Tag Archives: Life

Did I tell you about the new dog?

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His name is Murphy (the one on the bottom of the dogpile underneath by beagle-boxer mix Riley). We’ve had him about two months now, and other than a little toy aggression on Riley’s part (used to being an only child), they get along great. Murphy is much more respectful of Dax (our cat) than Riley, who still hasn’t figured out that hissing and swatting are not a game.

On a side note my cat is a bit of a badass. About three weeks ago she came inside with a wound about the size of a quarter in her side. She didn’t meow or complain about it, even when the vet had to put three staples in her. She didn’t pick at the wound or anything, and is now well on the way to recovery. Both my wife and I have a greater respect for her, though we still have no idea how she came by such a battle scar.

And in case I didn’t mention it, Coonie, who graced our house for about three weeks was adopted from the shelter a couple months back. We would have loved to keep her, but Dax wouldn’t have it, which in the long run is for the best since Murphy came around.

So here’s how Murphy happened. I was out at Starbucks working on my sermon when I get a call from my wife telling me I had to come home immediately. She was getting Riley into the car, and was going over to the shelter to meet this new Beagle she’d spotted on the website. I wasn’t sure we had enough room in the house for two dogs (even though we have a four dog yard) but my wife has always loved purebred beagles. Truth is, though I was a bit grumpy about it for the first few weeks, Murphy has been a great addition to our home. If he’d been as energetic as Riley I might not be so thrilled, but he’s a real snuggle-bug. He’ll latch onto you on the couch and huddle close all evening. And he’s pretty tolerant of being flipped to the side so he can get some back-scratching along with Riley. And he’s adopted the laz-y-boy in my basement office as his new favorite spot.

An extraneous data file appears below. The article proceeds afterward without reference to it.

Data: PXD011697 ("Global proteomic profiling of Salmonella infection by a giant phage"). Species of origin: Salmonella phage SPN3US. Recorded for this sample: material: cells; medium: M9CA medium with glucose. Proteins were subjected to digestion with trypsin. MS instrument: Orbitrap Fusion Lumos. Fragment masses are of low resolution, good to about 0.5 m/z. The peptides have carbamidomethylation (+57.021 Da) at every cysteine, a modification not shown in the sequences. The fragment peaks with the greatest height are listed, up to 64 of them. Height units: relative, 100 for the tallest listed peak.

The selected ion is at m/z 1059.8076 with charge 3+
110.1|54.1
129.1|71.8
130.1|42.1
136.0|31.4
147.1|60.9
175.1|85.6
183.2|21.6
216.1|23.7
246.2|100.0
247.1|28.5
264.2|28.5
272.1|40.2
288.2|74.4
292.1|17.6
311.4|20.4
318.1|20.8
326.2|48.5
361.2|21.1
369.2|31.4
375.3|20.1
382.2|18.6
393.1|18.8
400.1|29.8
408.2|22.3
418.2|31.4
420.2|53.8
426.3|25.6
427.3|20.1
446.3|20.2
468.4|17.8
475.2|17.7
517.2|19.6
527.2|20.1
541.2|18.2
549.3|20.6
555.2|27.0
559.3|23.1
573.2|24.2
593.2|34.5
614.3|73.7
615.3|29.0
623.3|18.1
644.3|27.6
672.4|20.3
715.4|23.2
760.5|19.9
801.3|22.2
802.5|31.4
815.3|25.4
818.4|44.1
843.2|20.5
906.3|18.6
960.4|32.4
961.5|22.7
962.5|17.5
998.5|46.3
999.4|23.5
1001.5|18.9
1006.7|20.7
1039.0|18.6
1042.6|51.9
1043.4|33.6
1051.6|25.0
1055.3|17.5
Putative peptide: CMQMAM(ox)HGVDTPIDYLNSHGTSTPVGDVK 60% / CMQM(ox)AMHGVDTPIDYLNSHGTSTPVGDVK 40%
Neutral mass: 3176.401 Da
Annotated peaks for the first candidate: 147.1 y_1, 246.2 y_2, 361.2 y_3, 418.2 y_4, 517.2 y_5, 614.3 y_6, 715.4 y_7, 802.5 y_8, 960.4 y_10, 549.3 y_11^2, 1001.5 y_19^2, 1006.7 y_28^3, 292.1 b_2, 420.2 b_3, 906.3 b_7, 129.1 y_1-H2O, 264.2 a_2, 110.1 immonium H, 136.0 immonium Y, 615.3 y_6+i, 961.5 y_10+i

Probably most of my reluctance at first was that he reminded me of our previous dog, Simon, who I’d known for eight years and missed a little more than I’d realized. Still Murphy is his own dog and he’s a great companion. He’s definitely more of a mama’s boy, but both of them barrel to the door to jump on me when I come home from work.

So two dogs, a cat, and maybe in a year or two a mini-me. Life is good.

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Garbage In, Garbage Out

I’d say one of the things I’m already learning in my 30’s is the truth of an old programmer’s adage: “Garbage In, Garbage Out.”

When you’re younger you can do pretty much anything you want and get away with it. I’m not saying that drinking too much caffeine, or eating too much, or not getting enough sleep don’t have an effect. You just have a better ability to power through.

Despite being a “creative” I have a very quantitative mind when it comes to this stuff. It’s hard for me to make generalized changes like “eat better” or “drink more water and less soda” without quantifiable goals, plans and known results. Ironically I like my plans clear and my results fuzzy; “I feel better” not “I lost X pounds”.

Today I started my new work schedule which is an hour later. I could tell from the way I felt during the week, and how much better I felt on weekends that I simply wasn’t getting enough sleep. And I know from my own patterns that the solution to this couldn’t be “go to sleep earlier” since pretty much no matter what I do I can’t fall asleep before 10:30pm. I may have inherited some of the Trube “gift of sleep” but so far that only seems to affect the strong desire on Sunday afternoons to take a nap. I do feel more rested and less like a narcoleptic today, and we’ll see how the siesta time in the afternoon goes.

Another change was a hard one, cut down the caffeine and limit when you drink it. Like a lot of cubicle dwellers every time I get up and walk by the coffee pot I come back with some. Sometimes it’s decaf but that’s still 4-6 cups of coffee every work day (which in terms of the actual cup unit of measure is more like 10-12). My solution, brew my own coffee at my desk. I have a little 4 cup (the unit of measure) coffee maker from my college days and I brew a full pot every morning. I try to drink it before noon and don’t drink anything but water the rest of the day (2 water bottle’s worth). I’ve been doing this for a couple of weeks and find I am sleeping deeper (less waking up in the middle of the night) and I am feeling a little less high-strung. One down side is that I seem to be having more vivid dreams, not all of them pleasant but that may due to other kinds of input (shows I watch, news I hear, media I consume).

But what seems to have changed in my late 20’s and 30’s is that these kinds of changes actually have an immediate positive effect, or if I go the other way, an immediate bad effect. This might sound like a bad thing but actually it’s kind of helpful. Some of the stuff we do to be healthy can seem theoretical. At best it seems to effect only one arbitrary variable and not the systemic qualitative way we feel. What’s the basic goal of life? Be well, live long, and enjoy your time. That’s going to look different for all of us but it helps to get feedback from more than just external sources.

We’ll see long run if these changes actually result in better health, but feeling better is a good start. It’s a good lesson to learn at 30 rather than 50 (though I wouldn’t have minded really learning it 5 years earlier).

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Happy 1st Anniversary of my 29th Birthday